Giv­ing it his A.L.L.

Jor­dan Bishop shares can­cer jour­ney with the world

The Compass - - NEWS - BY MELISSA JENK­INS THE COMPASS Melissa.jenk­


Talk­ing about his strug­gle

Jor­dan had been head­ing to a low point in his life since com­plet­ing his can­cer treat­ments a yearand-a-half ago.

“I’ve been kind of strug­gling with de­pres­sion,” he ex­plained.

The soft-spo­ken young man knew he didn’t want to let those feel­ings dic­tate his life, so he be­gan to write about his ex­pe­ri­ence with can­cer.

“It was kind of a way for me to put things into per­spec­tive and maybe help some­body else,” he said.

Jor­dan posted his first blog en­try on­line March 3, one week be­fore meet­ing with The Compass. He has pub­lished sev­eral more since.

Each en­try is a mile­stone Jor­dan has ex­pe­ri­enced from when he first got sick. Those who have read it have now learned about the mo­ment he heard he had can­cer.

Acute Lym­phoblas­tic Leukemia, or A.L.L., af­fects the bone mar­row and blood. It has a rapid on­set, and, as determined by the Mayo Clinic, is more deadly in adults.

“At first it kind of didn’t seem real,” Jor­dan told The Compass dur­ing a re­cent sit down in­ter­view. “Who ex­pects to get can­cer at age 18?”

His treat­ments be­gan at the Janeway Chil­dren’s Hos­pi­tal and

The blog de­scribes raw emo­tion and real ex­pe­ri­ences. He has re­ceived praise for his abil­ity to write on such a dif­fi­cult sub­ject. His first two en­tries were shared over 2,000 times as of last Tues­day.

“I re­ally wasn’t ex­pect­ing it to be shared that much,” he added. “I have views on the blog from Australia and Swe­den.”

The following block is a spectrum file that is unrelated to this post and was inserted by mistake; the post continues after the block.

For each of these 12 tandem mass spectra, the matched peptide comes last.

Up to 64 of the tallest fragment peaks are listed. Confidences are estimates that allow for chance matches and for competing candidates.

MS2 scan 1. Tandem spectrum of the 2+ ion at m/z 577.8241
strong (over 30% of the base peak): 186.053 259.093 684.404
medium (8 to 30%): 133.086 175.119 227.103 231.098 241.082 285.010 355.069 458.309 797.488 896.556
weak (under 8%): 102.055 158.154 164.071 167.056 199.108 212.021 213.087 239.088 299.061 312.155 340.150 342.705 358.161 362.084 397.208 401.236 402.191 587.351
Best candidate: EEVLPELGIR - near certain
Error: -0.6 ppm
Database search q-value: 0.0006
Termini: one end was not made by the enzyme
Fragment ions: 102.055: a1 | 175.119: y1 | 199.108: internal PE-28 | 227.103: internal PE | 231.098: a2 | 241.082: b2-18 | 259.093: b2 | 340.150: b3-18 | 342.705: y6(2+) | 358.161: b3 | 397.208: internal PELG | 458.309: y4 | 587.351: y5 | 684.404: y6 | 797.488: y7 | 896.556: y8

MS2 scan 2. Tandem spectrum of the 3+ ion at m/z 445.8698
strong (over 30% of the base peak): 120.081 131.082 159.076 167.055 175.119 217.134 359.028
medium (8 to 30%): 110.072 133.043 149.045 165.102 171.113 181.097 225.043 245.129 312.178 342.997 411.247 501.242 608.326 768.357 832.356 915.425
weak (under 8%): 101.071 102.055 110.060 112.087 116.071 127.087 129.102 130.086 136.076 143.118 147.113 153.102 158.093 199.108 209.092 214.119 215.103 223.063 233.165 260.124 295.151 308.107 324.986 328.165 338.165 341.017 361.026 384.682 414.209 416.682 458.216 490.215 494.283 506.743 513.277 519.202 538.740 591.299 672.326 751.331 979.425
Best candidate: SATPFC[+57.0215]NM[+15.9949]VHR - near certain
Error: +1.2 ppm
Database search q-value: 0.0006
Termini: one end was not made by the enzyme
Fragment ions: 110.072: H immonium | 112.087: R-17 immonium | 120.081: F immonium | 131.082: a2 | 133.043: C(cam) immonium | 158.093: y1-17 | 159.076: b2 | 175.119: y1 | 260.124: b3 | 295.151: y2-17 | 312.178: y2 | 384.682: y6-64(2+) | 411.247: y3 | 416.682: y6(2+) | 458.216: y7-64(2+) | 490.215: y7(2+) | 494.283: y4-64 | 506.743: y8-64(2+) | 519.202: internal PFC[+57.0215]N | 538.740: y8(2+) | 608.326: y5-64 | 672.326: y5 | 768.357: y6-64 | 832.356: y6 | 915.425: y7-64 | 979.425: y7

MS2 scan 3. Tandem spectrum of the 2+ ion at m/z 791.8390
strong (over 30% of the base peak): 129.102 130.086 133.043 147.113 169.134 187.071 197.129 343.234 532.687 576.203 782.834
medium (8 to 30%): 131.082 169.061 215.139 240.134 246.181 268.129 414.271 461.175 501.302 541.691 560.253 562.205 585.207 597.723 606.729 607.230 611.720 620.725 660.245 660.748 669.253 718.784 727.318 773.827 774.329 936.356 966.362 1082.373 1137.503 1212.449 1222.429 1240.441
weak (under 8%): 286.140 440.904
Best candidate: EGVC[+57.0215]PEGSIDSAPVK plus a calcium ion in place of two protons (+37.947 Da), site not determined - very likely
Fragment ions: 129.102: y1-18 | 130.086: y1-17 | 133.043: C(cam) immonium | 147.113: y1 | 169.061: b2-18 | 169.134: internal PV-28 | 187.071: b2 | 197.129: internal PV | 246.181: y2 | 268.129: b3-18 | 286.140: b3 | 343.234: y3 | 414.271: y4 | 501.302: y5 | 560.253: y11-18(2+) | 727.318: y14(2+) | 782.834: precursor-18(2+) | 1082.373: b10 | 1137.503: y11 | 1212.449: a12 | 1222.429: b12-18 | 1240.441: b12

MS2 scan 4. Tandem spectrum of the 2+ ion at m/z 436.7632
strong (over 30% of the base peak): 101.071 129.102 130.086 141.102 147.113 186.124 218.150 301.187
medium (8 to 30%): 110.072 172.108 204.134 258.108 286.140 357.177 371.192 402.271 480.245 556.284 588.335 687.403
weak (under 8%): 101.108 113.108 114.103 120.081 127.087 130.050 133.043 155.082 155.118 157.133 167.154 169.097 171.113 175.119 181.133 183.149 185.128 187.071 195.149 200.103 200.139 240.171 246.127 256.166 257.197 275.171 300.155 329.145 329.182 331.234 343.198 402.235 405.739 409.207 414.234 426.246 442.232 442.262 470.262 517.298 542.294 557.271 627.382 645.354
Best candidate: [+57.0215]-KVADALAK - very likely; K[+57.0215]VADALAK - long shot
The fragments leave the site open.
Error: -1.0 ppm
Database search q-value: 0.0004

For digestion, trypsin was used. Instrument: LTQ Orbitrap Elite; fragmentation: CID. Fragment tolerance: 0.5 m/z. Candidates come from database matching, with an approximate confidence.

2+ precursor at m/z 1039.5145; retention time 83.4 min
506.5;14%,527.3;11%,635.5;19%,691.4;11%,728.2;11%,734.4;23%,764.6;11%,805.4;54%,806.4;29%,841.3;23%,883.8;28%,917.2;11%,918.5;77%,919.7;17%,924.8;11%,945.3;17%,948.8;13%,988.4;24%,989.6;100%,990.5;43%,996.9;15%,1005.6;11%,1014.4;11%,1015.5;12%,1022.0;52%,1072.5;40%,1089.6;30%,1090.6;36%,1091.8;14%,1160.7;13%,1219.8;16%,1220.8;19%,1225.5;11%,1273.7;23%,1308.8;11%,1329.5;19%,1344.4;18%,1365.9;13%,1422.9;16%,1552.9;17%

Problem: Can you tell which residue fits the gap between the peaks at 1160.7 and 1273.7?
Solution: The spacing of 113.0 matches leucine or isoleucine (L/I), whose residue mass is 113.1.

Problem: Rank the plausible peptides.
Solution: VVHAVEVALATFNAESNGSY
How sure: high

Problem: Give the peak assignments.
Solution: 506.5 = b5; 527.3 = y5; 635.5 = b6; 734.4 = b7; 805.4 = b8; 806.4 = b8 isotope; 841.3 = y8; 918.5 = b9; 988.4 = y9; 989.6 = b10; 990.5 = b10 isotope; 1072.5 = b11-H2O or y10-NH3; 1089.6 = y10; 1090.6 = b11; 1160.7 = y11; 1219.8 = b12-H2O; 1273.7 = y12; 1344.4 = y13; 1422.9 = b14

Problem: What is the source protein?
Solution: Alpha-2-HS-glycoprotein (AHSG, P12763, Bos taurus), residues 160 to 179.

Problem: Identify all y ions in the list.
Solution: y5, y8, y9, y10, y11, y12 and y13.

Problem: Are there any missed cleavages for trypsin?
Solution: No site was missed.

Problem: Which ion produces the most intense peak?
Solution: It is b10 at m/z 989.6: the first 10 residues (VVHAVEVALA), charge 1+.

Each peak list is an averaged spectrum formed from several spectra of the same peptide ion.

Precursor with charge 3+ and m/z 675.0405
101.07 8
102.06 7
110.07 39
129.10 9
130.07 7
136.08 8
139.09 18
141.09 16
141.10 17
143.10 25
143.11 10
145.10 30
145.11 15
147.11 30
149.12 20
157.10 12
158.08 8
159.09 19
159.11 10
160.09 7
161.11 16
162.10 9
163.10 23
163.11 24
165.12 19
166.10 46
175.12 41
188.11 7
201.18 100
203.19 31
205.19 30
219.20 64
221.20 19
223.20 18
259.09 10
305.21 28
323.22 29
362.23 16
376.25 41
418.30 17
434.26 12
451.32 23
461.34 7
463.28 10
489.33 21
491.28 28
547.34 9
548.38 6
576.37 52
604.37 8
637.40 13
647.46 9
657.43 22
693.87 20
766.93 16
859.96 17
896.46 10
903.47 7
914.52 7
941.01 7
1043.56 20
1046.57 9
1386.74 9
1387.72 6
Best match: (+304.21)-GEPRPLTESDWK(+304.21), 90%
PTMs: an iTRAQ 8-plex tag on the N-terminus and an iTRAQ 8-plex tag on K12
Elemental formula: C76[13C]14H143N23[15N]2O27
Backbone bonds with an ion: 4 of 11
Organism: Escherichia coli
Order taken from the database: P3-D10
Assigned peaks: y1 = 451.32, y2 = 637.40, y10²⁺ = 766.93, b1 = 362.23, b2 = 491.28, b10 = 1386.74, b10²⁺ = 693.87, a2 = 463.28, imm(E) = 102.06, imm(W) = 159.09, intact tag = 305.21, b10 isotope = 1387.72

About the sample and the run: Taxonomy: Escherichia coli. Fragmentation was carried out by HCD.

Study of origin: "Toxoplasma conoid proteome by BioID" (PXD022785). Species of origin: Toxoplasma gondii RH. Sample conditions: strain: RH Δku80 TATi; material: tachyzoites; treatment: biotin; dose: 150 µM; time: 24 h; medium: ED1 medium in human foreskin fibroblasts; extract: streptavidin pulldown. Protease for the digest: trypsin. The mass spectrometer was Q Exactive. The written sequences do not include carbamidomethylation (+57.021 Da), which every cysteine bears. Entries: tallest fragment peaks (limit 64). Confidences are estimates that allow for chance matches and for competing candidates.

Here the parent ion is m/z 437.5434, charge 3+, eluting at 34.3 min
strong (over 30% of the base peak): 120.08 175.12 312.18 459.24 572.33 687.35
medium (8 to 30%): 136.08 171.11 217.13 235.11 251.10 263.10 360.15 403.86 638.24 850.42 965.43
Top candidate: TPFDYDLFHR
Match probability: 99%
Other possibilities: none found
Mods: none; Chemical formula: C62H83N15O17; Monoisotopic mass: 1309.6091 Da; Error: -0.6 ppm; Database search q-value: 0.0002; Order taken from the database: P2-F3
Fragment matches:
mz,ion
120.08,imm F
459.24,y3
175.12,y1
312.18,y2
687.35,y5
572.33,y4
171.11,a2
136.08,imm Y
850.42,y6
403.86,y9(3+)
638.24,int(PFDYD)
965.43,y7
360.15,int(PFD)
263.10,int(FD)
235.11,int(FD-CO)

Jor­dan ad­mits it’s not easy to re­live the worst days of his life, but feels his story could help oth­ers get through the same sit­u­a­tion.

“I’d just like peo­ple to have an idea what it’s like to go through some­thing like that at that age,” he ex­plained.

He has re­ceived a lot of en­cour­age­ment from friends and fam­ily to keep writ­ing.

“They’re re­ally en­joy­ing it, they want to read more,” he noted.

What’s next?

Jor­dan did begin nurs­ing classes at MUN, but de­cided it wasn’t for him at this time.

He knows there’s no rush to de­cide on a ca­reer path, and is go­ing to spend some time fig­ur­ing out what it is he likes and wants to do. He may ven­ture to Al­berta where his dad works so he can af­ford a few lux­u­ries be­fore set­tling into a ca­reer.

So far, the only thing on his list is to do some trav­el­ling — back­pack­ing through Europe ap­peals to him.

Right now, he’s happy to be healthy, to be able to share his story with friends and fam­ily and just look for­ward to what­ever the fu­ture brings him.

He re­mem­bers his jour­ney, the pain, the sick­ness and ev­ery­thing in be­tween. He used his ex­pe­ri­ences to help him grow as a per­son, and now he will help oth­ers by shar­ing his story.

To read Jor­dan’s blog, visit allmy­

Many Level III stu­dents look for­ward to the last day of school, mak­ing it through their fi­nal ex­ams and be­gin­ning a more in­de­pen­dent life.

For Jor­dan Bishop, the tough­est chal­lenge he has faced in his 23 years be­gan only weeks be­fore he was to take those ex­ams and fin­ish up his last year at As­cen­sion Col­le­giate.

The then 18-year-old was experiencing symptoms that cor­re­lated with the com­mon cold and went to see his doc­tor.

Af­ter send­ing him for blood­work, his doc­tor con­tacted Jor­dan and his fam­ily within two hours of the tests to let them know some­thing showed up. A cou­ple of days later, a bone mar­row biopsy at the Health Sciences Cen­tre determined Jor­dan had can­cer. Re­ha­bil­i­ta­tion Cen­tre. He was trans­ferred there be­cause the dis­ease is pri­mar­ily a child­hood can­cer. They were equipped to help him.

“I did three-and-a-half years of chemo­ther­apy,” he said. “I tried to live as nor­mal as pos­si­ble.”

Both his mom and step­fa­ther work in the med­i­cal field, so he had a lot of knowl­edge­able sup­port around him. But his big­gest chal­lenge was just try­ing to keep mov­ing on with his life.


Jor­dan Bishop beat can­cer, and is now shar­ing his story through an on­line blog.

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